Will New York Have A New Congressional Map For 2024? 

WASHINGTON, D.C. — New York’s highest court will hold oral argument today in a redistricting lawsuit to determine if the state’s Independent Redistricting Commission (IRC) must reconvene to draw a new congressional map.

This is the latest action in a lawsuit filed on behalf of voters arguing that the IRC failed to complete its mandatory redistricting duties when the commission deadlocked in January 2022, leading the Legislature, and not the IRC, to pass a congressional map. 

New York’s redistricting process is in the national spotlight as it could impact which party controls the U.S. House of Representatives in 2025. The state’s 26 districts are currently held by 15 Democrats and 11 Republicans. 

New York Court of Appeals Building in downtown Albany, New York State.
New York Court of Appeals Building in downtown Albany, New York State.

The rules of the IRC dictate that if the Legislature votes down two map proposals, the Legislature then draws the maps. 

In 2014, New York residents approved a constitutional amendment to establish a 10-member independent redistricting commission by a resounding 15-point margin. The amendment outlined that the commission would be composed of four Democratic legislative appointees, four Republican legislative appointees and two members without a party affiliation who draw the state’s Senate, Assembly and congressional maps. Prior to the IRC’s creation, the New York Legislature was responsible for map drawing.

The IRC’s voting rules are based on party control of the Legislature; with Democrats in the majority of both chambers, the maps for the 2020 redistricting cycle needed seven commission votes and the Legislature’s approval.

In April 2021, after the release of 2020 census data, the commission could not reach a consensus on new maps so it presented two different plans to the Legislature — one by Democratic members of the IRC and one by Republican members of the IRC — and the Legislature rejected both. 

Rather than risk having the Democratic-controlled Legislature draw the maps if lawmakers rejected a second plan, Republicans on the IRC stalled and refused to meet, according to the petitioners who brought the lawsuit.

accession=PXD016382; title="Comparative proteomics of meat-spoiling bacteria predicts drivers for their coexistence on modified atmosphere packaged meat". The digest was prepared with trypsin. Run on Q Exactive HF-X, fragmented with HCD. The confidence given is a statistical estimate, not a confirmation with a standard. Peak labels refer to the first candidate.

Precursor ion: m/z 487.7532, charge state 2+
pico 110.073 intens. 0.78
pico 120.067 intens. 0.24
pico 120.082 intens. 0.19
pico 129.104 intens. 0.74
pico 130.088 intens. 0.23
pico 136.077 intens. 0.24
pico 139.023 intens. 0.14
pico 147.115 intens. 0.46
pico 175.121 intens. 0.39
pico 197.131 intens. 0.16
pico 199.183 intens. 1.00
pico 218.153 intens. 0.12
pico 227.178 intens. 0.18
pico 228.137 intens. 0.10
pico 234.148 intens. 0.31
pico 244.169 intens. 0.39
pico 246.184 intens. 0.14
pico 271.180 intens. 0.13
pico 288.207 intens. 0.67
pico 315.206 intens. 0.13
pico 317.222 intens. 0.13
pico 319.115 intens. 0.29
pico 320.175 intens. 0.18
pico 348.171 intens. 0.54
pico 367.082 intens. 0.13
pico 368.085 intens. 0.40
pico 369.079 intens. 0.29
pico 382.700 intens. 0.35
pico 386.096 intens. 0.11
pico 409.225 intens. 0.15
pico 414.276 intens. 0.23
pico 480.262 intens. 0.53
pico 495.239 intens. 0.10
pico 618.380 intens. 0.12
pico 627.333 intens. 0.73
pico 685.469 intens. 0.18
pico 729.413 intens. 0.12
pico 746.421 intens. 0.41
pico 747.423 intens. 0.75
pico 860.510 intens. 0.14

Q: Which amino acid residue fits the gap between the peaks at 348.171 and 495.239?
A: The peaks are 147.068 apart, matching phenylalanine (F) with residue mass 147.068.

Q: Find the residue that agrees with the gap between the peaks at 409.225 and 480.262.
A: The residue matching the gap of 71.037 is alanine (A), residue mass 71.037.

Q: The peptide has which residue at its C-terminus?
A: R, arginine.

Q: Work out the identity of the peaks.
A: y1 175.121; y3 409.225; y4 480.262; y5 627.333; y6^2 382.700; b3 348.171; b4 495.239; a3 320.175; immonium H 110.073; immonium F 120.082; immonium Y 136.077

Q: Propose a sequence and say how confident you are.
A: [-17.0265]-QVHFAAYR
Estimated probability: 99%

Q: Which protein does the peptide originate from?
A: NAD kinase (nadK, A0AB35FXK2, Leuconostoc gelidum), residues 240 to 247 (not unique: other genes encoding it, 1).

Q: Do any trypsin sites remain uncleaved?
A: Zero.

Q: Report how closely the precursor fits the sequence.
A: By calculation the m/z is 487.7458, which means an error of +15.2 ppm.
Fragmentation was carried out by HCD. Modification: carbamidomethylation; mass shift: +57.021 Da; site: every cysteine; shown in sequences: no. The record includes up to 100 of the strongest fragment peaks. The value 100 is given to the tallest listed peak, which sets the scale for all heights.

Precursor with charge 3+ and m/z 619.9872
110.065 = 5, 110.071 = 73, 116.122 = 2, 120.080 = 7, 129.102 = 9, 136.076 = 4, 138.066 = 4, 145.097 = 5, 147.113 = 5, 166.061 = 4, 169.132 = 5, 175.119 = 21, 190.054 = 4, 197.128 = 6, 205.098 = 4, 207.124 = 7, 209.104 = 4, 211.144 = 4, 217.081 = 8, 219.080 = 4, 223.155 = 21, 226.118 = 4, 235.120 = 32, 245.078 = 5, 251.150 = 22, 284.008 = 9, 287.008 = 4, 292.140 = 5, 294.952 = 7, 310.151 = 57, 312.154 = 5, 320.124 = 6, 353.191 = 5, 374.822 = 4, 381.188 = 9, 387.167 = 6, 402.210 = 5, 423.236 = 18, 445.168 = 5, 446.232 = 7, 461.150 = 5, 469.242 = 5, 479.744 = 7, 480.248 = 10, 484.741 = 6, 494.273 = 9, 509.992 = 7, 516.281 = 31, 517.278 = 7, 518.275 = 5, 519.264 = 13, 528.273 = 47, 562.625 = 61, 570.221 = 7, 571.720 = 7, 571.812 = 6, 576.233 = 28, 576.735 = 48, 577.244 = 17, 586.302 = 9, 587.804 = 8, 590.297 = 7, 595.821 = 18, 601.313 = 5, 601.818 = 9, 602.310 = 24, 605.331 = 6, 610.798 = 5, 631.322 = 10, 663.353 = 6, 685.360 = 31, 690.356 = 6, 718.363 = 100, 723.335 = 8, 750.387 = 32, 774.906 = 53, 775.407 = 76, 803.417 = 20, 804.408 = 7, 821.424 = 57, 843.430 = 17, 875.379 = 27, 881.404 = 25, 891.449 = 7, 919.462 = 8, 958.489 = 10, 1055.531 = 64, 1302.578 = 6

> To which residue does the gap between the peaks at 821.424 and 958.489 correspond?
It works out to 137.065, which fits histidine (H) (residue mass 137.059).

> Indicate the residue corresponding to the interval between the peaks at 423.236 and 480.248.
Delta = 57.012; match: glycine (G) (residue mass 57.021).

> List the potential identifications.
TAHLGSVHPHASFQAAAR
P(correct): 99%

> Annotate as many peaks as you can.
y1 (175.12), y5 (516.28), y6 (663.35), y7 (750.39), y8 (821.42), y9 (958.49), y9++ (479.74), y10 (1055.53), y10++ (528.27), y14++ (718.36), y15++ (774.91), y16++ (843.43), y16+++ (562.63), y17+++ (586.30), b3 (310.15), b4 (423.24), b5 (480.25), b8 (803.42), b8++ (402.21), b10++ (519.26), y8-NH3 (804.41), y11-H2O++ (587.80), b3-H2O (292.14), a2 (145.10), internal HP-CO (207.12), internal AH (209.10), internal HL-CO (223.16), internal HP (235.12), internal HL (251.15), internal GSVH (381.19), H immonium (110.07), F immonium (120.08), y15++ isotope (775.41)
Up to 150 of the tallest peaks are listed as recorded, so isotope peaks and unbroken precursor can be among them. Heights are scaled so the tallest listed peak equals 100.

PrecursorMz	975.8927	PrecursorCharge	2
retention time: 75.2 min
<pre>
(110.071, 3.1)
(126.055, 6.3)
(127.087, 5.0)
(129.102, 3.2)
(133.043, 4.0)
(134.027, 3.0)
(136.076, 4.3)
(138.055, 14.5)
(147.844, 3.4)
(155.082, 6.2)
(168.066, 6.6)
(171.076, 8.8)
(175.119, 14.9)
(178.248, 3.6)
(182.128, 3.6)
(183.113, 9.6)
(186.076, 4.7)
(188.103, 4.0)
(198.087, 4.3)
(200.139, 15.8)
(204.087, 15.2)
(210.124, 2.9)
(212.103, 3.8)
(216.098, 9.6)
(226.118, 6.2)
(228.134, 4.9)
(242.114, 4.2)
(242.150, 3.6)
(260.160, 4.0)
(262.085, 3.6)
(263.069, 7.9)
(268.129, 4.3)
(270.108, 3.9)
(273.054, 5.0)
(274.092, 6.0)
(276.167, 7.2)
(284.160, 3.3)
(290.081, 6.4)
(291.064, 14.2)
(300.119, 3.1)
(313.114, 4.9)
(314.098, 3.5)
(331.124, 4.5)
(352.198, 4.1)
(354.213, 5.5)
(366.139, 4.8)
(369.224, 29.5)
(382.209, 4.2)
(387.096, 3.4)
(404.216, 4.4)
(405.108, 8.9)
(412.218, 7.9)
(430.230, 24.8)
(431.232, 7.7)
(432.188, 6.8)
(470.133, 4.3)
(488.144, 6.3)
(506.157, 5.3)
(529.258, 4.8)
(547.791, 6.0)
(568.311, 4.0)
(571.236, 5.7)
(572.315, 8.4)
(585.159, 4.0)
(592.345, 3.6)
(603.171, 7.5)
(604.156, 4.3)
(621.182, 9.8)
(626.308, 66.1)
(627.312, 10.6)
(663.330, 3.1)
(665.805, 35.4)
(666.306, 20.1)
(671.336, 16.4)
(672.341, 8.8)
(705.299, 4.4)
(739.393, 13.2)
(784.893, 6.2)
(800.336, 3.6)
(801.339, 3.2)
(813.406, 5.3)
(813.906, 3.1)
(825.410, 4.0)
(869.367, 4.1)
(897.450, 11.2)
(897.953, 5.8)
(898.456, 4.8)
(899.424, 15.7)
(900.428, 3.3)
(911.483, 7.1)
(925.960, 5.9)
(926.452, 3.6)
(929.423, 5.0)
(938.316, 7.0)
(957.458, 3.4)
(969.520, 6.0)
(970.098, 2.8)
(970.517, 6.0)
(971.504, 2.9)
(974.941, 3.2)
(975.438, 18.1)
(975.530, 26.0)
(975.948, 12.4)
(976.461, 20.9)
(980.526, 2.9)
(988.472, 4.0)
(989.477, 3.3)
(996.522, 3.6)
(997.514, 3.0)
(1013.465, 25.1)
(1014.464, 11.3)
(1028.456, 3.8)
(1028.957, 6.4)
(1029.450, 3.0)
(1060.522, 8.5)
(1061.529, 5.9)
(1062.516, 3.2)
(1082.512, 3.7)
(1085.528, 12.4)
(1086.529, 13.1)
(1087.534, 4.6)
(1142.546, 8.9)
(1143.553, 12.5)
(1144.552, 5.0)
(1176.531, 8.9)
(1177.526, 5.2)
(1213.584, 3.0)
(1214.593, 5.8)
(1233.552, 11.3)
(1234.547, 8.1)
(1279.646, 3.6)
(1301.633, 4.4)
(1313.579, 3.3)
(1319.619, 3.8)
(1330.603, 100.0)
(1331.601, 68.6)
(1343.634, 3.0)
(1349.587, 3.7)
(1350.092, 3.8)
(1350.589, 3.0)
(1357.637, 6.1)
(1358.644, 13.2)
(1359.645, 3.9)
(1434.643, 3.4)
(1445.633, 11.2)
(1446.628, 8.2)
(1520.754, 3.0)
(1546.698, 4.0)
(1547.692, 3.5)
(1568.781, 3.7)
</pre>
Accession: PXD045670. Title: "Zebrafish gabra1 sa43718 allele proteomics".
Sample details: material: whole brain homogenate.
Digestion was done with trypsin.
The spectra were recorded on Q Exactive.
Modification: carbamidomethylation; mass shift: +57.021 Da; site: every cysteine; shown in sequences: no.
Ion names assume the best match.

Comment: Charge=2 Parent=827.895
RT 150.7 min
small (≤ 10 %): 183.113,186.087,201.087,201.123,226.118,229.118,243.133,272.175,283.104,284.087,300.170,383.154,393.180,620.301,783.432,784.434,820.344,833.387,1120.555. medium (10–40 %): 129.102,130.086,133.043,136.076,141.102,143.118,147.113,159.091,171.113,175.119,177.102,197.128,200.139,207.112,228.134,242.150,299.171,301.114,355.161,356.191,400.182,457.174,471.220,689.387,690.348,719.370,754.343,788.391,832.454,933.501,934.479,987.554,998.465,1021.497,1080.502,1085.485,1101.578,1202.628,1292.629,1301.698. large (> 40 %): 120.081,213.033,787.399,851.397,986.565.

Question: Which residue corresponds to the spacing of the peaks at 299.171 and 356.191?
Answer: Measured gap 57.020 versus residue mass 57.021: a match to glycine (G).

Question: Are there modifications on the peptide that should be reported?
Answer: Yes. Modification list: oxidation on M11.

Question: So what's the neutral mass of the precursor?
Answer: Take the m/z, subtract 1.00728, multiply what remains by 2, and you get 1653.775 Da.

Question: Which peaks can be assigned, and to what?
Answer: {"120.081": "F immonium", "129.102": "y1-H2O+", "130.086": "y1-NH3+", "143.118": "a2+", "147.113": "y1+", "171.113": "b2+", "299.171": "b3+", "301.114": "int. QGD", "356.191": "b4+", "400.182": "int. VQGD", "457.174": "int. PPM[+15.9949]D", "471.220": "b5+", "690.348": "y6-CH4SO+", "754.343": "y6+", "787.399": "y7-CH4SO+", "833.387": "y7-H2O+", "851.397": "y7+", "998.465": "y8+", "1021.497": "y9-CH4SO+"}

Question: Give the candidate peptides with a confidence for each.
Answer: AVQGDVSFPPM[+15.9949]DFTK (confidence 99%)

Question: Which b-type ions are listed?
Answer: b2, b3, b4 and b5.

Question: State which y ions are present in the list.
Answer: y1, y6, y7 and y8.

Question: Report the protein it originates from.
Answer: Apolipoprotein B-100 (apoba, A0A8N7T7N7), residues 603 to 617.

The IRC never presented a second set of maps to the Legislature and this deadlock on the commission led to the Legislature intervening to enact new maps.

The Legislature-drawn congressional and state Senate maps were struck down in state court and replaced with new maps for the 2022 elections. The state Assembly map was allowed to remain in place. However, a separate lawsuit eventually resulted in a new IRC-drawn map this April.

The petitioners in the lawsuit argue that the IRC’s failure to submit a second set of congressional and legislative maps to the New York Legislature “not only stymied the constitutional procedure enacted by New York voters, but also resulted in a map that does not properly reflect the substantive redistricting criteria contained in the Redistricting Amendments.” 

The petitioners asked a state trial court to issue a writ of mandamus (a court order compelling a specific action) directing the IRC and its members to fulfill the commission’s constitutional duty by submitting new map proposals that could be adopted immediately after the 2022 elections. The trial court dismissed the case in September 2022 and the petitioners appealed the court’s dismissal of the lawsuit to a state appellate court, which allowed the case to continue.

“It is undisputed that the IRC failed to perform this duty.”

In July of this year, the appellate court agreed with the petitioners, ruling that the IRC must redraw the state’s congressional map and submit the map to the Legislature. The July 13 order states that “[t]he IRC had an indisputable duty under the NY Constitution to submit a second set of maps upon the rejection of its first set…The language of NY Constitution…makes clear that this duty is mandatory, not discretionary. It is undisputed that the IRC failed to perform this duty.” 

The appellate court further concluded that democracy relies on the IRC completing its mandatory duty, ruling, “The right to participate in the democratic process is the most essential right in our system of governance.”

The order also called attention to the anti-democratic whims that can overtake the redistricting process: “The procedures governing the redistricting process, all too easily abused by those who would seek to minimize the voters’ voice and entrench themselves in the seats of power, must be guarded as jealously as the right to vote itself; in granting this petition, we return the matter to its constitutional design. Accordingly, we direct the IRC to commence its duties forthwith.” 

After the appellate court ordered the IRC to reconvene, Republican intervenors and members of the IRC filed notices of appeal. As a result, the decision requiring the IRC to reconvene was automatically paused. The petitioners asked New York’s highest court to void the automatic pause but the court declined to do so. 

While this decision does not prevent the IRC from reconvening on its own volition, the IRC is not currently required by the court to do so. Given its prior conduct, it is reasonable to assume that the commission will not reconvene on its own volition. 

With the case now before the state’s highest court, today’s oral argument will determine if the IRC must reconvene and draw a new congressional map ahead of next year’s elections.

Learn more about the lawsuit here.

Learn more about New York’s redistricting saga here.